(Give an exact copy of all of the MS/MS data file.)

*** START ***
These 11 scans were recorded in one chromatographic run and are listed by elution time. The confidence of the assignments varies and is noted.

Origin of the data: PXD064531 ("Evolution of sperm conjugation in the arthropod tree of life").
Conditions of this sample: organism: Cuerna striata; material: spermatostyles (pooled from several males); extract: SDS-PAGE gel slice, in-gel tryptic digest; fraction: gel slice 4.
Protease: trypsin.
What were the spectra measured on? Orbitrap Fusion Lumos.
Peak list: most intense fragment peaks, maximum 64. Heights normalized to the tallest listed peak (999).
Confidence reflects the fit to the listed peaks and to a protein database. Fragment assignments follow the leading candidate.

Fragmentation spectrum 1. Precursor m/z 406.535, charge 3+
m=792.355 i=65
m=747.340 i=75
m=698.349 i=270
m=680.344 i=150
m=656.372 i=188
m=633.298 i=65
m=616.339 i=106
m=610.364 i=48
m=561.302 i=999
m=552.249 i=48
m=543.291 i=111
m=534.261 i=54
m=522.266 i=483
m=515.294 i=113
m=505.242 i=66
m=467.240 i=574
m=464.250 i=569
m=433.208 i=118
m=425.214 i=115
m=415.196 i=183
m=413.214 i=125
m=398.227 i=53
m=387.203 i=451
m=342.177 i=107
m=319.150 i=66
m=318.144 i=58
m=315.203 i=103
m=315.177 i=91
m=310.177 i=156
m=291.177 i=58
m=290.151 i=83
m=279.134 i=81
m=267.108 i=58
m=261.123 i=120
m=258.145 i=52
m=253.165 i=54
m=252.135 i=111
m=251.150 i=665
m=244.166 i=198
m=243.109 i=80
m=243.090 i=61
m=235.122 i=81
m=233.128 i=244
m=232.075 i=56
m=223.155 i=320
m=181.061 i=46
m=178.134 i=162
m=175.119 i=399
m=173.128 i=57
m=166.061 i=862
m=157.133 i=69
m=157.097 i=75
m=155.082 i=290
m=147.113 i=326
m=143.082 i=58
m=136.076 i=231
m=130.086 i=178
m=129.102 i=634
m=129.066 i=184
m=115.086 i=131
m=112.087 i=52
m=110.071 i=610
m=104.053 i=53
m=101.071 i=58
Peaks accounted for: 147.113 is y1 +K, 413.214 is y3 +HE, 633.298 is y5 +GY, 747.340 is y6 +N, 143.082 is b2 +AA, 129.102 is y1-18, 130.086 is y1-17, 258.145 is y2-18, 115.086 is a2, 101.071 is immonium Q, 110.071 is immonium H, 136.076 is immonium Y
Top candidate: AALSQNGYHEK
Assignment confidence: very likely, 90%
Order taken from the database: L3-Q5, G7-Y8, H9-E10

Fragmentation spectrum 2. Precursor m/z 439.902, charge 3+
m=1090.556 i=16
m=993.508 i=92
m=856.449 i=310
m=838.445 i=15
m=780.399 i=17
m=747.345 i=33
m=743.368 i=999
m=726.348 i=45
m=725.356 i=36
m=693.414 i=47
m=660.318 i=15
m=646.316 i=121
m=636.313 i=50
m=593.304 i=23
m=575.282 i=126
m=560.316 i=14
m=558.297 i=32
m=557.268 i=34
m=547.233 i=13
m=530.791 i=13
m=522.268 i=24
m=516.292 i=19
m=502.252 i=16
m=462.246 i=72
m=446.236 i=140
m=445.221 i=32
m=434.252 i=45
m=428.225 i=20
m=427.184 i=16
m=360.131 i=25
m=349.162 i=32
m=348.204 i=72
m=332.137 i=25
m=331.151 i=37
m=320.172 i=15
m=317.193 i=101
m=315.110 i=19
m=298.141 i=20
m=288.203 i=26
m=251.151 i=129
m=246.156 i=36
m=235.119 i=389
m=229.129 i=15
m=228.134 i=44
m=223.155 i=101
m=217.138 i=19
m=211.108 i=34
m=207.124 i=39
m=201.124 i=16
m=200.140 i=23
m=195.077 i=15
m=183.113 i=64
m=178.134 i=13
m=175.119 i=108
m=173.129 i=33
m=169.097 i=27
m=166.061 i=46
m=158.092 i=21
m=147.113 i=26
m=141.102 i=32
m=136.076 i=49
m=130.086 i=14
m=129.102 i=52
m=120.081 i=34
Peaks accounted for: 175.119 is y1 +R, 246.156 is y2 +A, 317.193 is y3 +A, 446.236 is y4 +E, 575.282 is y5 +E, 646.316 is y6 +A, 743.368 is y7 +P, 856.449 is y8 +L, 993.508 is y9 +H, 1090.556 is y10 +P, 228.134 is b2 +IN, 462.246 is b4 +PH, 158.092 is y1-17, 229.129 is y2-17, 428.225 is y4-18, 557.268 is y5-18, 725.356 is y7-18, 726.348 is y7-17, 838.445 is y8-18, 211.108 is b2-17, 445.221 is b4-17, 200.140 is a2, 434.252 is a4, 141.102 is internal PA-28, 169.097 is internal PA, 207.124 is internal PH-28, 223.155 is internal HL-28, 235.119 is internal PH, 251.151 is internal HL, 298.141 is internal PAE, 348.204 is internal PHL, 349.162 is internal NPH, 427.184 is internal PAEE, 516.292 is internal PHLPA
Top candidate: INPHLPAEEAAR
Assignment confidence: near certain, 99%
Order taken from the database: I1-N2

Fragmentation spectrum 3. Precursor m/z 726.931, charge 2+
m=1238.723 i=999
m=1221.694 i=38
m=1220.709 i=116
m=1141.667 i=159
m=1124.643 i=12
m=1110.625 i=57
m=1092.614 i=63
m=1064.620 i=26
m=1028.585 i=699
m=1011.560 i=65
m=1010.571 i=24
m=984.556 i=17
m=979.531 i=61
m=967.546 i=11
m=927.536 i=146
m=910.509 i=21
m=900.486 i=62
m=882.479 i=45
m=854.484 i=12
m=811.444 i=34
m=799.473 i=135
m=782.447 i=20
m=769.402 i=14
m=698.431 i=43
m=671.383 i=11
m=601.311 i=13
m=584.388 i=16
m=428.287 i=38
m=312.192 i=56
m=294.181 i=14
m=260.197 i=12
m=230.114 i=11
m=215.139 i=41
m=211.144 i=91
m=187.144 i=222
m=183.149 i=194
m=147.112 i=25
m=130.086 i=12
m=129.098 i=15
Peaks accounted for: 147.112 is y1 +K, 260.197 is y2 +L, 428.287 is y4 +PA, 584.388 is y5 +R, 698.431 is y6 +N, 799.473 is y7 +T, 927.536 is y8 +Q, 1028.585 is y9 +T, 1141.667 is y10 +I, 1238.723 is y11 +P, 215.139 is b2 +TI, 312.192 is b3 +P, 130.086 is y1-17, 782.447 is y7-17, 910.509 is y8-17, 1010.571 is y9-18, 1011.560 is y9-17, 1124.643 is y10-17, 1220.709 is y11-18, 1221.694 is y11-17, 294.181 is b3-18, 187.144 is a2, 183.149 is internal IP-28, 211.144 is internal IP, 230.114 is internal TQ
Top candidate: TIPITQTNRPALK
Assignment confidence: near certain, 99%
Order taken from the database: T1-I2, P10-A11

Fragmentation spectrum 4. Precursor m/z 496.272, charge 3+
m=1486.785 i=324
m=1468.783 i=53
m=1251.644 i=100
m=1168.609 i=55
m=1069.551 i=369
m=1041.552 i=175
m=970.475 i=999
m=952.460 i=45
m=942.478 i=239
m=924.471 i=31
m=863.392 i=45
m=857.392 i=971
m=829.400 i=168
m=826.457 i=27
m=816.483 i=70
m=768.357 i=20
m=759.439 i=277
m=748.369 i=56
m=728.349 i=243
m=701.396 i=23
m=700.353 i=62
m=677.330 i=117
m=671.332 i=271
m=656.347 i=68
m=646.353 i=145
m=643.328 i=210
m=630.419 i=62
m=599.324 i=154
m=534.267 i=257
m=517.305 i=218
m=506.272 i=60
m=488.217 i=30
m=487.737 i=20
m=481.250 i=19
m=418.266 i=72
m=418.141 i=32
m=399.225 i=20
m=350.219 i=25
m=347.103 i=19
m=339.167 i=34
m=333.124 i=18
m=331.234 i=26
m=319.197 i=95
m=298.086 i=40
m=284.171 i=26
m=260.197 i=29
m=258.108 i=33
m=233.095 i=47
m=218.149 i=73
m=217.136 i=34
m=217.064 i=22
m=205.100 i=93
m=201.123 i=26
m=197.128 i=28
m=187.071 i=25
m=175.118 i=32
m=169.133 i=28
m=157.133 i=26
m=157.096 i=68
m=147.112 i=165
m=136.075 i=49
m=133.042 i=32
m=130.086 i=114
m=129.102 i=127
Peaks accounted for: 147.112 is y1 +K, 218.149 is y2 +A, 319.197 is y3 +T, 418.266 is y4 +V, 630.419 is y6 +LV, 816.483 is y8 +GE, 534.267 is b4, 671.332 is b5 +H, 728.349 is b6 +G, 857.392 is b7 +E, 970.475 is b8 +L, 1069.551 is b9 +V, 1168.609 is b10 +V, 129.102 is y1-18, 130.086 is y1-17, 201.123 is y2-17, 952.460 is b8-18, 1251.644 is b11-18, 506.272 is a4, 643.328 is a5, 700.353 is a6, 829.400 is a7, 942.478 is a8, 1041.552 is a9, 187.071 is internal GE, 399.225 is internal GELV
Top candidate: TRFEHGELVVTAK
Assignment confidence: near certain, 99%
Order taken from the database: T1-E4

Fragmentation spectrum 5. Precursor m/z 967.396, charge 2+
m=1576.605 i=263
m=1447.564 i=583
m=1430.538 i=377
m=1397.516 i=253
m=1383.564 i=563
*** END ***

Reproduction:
These 11 scans were recorded in one chromatographic run and are listed by elution time. The confidence of the assignments varies and is noted.

Origin of the data: PXD064531 ("Evolution of sperm conjugation in the arthropod tree of life").
Conditions of this sample: organism: Cuerna striata; material: spermatostyles (pooled from several males); extract: SDS-PAGE gel slice, in-gel tryptic digest; fraction: gel slice 4.
Protease: trypsin.
What were the spectra measured on? Orbitrap Fusion Lumos.
Peak list: most intense fragment peaks, maximum 64. Heights normalized to the tallest listed peak (999).
Confidence reflects the fit to the listed peaks and to a protein database. Fragment assignments follow the leading candidate.

Fragmentation spectrum 1. Precursor m/z 406.535, charge 3+
m=792.355 i=65
m=747.340 i=75
m=698.349 i=270
m=680.344 i=150
m=656.372 i=188
m=633.298 i=65
m=616.339 i=106
m=610.364 i=48
m=561.302 i=999
m=552.249 i=48
m=543.291 i=111
m=534.261 i=54
m=522.266 i=483
m=515.294 i=113
m=505.242 i=66
m=467.240 i=574
m=464.250 i=569
m=433.208 i=118
m=425.214 i=115
m=415.196 i=183
m=413.214 i=125
m=398.227 i=53
m=387.203 i=451
m=342.177 i=107
m=319.150 i=66
m=318.144 i=58
m=315.203 i=103
m=315.177 i=91
m=310.177 i=156
m=291.177 i=58
m=290.151 i=83
m=279.134 i=81
m=267.108 i=58
m=261.123 i=120
m=258.145 i=52
m=253.165 i=54
m=252.135 i=111
m=251.150 i=665
m=244.166 i=198
m=243.109 i=80
m=243.090 i=61
m=235.122 i=81
m=233.128 i=244
m=232.075 i=56
m=223.155 i=320
m=181.061 i=46
m=178.134 i=162
m=175.119 i=399
m=173.128 i=57
m=166.061 i=862
m=157.133 i=69
m=157.097 i=75
m=155.082 i=290
m=147.113 i=326
m=143.082 i=58
m=136.076 i=231
m=130.086 i=178
m=129.102 i=634
m=129.066 i=184
m=115.086 i=131
m=112.087 i=52
m=110.071 i=610
m=104.053 i=53
m=101.071 i=58
Peaks accounted for: 147.113 is y1 +K, 413.214 is y3 +HE, 633.298 is y5 +GY, 747.340 is y6 +N, 143.082 is b2 +AA, 129.102 is y1-18, 130.086 is y1-17, 258.145 is y2-18, 115.086 is a2, 101.071 is immonium Q, 110.071 is immonium H, 136.076 is immonium Y
Top candidate: AALSQNGYHEK
Assignment confidence: very likely, 90%
Order taken from the database: L3-Q5, G7-Y8, H9-E10

Fragmentation spectrum 2. Precursor m/z 439.902, charge 3+
m=1090.556 i=16
m=993.508 i=92
m=856.449 i=310
m=838.445 i=15
m=780.399 i=17
m=747.345 i=33
m=743.368 i=999
m=726.348 i=45
m=725.356 i=36
m=693.414 i=47
m=660.318 i=15
m=646.316 i=121
m=636.313 i=50
m=593.304 i=23
m=575.282 i=126
m=560.316 i=14
m=558.297 i=32
m=557.268 i=34
m=547.233 i=13
m=530.791 i=13
m=522.268 i=24
m=516.292 i=19
m=502.252 i=16
m=462.246 i=72
m=446.236 i=140
m=445.221 i=32
m=434.252 i=45
m=428.225 i=20
m=427.184 i=16
m=360.131 i=25
m=349.162 i=32
m=348.204 i=72
m=332.137 i=25
m=331.151 i=37
m=320.172 i=15
m=317.193 i=101
m=315.110 i=19
m=298.141 i=20
m=288.203 i=26
m=251.151 i=129
m=246.156 i=36
m=235.119 i=389
m=229.129 i=15
m=228.134 i=44
m=223.155 i=101
m=217.138 i=19
m=211.108 i=34
m=207.124 i=39
m=201.124 i=16
m=200.140 i=23
m=195.077 i=15
m=183.113 i=64
m=178.134 i=13
m=175.119 i=108
m=173.129 i=33
m=169.097 i=27
m=166.061 i=46
m=158.092 i=21
m=147.113 i=26
m=141.102 i=32
m=136.076 i=49
m=130.086 i=14
m=129.102 i=52
m=120.081 i=34
Peaks accounted for: 175.119 is y1 +R, 246.156 is y2 +A, 317.193 is y3 +A, 446.236 is y4 +E, 575.282 is y5 +E, 646.316 is y6 +A, 743.368 is y7 +P, 856.449 is y8 +L, 993.508 is y9 +H, 1090.556 is y10 +P, 228.134 is b2 +IN, 462.246 is b4 +PH, 158.092 is y1-17, 229.129 is y2-17, 428.225 is y4-18, 557.268 is y5-18, 725.356 is y7-18, 726.348 is y7-17, 838.445 is y8-18, 211.108 is b2-17, 445.221 is b4-17, 200.140 is a2, 434.252 is a4, 141.102 is internal PA-28, 169.097 is internal PA, 207.124 is internal PH-28, 223.155 is internal HL-28, 235.119 is internal PH, 251.151 is internal HL, 298.141 is internal PAE, 348.204 is internal PHL, 349.162 is internal NPH, 427.184 is internal PAEE, 516.292 is internal PHLPA
Top candidate: INPHLPAEEAAR
Assignment confidence: near certain, 99%
Order taken from the database: I1-N2

Fragmentation spectrum 3. Precursor m/z 726.931, charge 2+
m=1238.723 i=999
m=1221.694 i=38
m=1220.709 i=116
m=1141.667 i=159
m=1124.643 i=12
m=1110.625 i=57
m=1092.614 i=63
m=1064.620 i=26
m=1028.585 i=699
m=1011.560 i=65
m=1010.571 i=24
m=984.556 i=17
m=979.531 i=61
m=967.546 i=11
m=927.536 i=146
m=910.509 i=21
m=900.486 i=62
m=882.479 i=45
m=854.484 i=12
m=811.444 i=34
m=799.473 i=135
m=782.447 i=20
m=769.402 i=14
m=698.431 i=43
m=671.383 i=11
m=601.311 i=13
m=584.388 i=16
m=428.287 i=38
m=312.192 i=56
m=294.181 i=14
m=260.197 i=12
m=230.114 i=11
m=215.139 i=41
m=211.144 i=91
m=187.144 i=222
m=183.149 i=194
m=147.112 i=25
m=130.086 i=12
m=129.098 i=15
Peaks accounted for: 147.112 is y1 +K, 260.197 is y2 +L, 428.287 is y4 +PA, 584.388 is y5 +R, 698.431 is y6 +N, 799.473 is y7 +T, 927.536 is y8 +Q, 1028.585 is y9 +T, 1141.667 is y10 +I, 1238.723 is y11 +P, 215.139 is b2 +TI, 312.192 is b3 +P, 130.086 is y1-17, 782.447 is y7-17, 910.509 is y8-17, 1010.571 is y9-18, 1011.560 is y9-17, 1124.643 is y10-17, 1220.709 is y11-18, 1221.694 is y11-17, 294.181 is b3-18, 187.144 is a2, 183.149 is internal IP-28, 211.144 is internal IP, 230.114 is internal TQ
Top candidate: TIPITQTNRPALK
Assignment confidence: near certain, 99%
Order taken from the database: T1-I2, P10-A11

Fragmentation spectrum 4. Precursor m/z 496.272, charge 3+
m=1486.785 i=324
m=1468.783 i=53
m=1251.644 i=100
m=1168.609 i=55
m=1069.551 i=369
m=1041.552 i=175
m=970.475 i=999
m=952.460 i=45
m=942.478 i=239
m=924.471 i=31
m=863.392 i=45
m=857.392 i=971
m=829.400 i=168
m=826.457 i=27
m=816.483 i=70
m=768.357 i=20
m=759.439 i=277
m=748.369 i=56
m=728.349 i=243
m=701.396 i=23
m=700.353 i=62
m=677.330 i=117
m=671.332 i=271
m=656.347 i=68
m=646.353 i=145
m=643.328 i=210
m=630.419 i=62
m=599.324 i=154
m=534.267 i=257
m=517.305 i=218
m=506.272 i=60
m=488.217 i=30
m=487.737 i=20
m=481.250 i=19
m=418.266 i=72
m=418.141 i=32
m=399.225 i=20
m=350.219 i=25
m=347.103 i=19
m=339.167 i=34
m=333.124 i=18
m=331.234 i=26
m=319.197 i=95
m=298.086 i=40
m=284.171 i=26
m=260.197 i=29
m=258.108 i=33
m=233.095 i=47
m=218.149 i=73
m=217.136 i=34
m=217.064 i=22
m=205.100 i=93
m=201.123 i=26
m=197.128 i=28
m=187.071 i=25
m=175.118 i=32
m=169.133 i=28
m=157.133 i=26
m=157.096 i=68
m=147.112 i=165
m=136.075 i=49
m=133.042 i=32
m=130.086 i=114
m=129.102 i=127
Peaks accounted for: 147.112 is y1 +K, 218.149 is y2 +A, 319.197 is y3 +T, 418.266 is y4 +V, 630.419 is y6 +LV, 816.483 is y8 +GE, 534.267 is b4, 671.332 is b5 +H, 728.349 is b6 +G, 857.392 is b7 +E, 970.475 is b8 +L, 1069.551 is b9 +V, 1168.609 is b10 +V, 129.102 is y1-18, 130.086 is y1-17, 201.123 is y2-17, 952.460 is b8-18, 1251.644 is b11-18, 506.272 is a4, 643.328 is a5, 700.353 is a6, 829.400 is a7, 942.478 is a8, 1041.552 is a9, 187.071 is internal GE, 399.225 is internal GELV
Top candidate: TRFEHGELVVTAK
Assignment confidence: near certain, 99%
Order taken from the database: T1-E4

Fragmentation spectrum 5. Precursor m/z 967.396, charge 2+
m=1576.605 i=263
m=1447.564 i=583
m=1430.538 i=377
m=1397.516 i=253
m=1383.564 i=563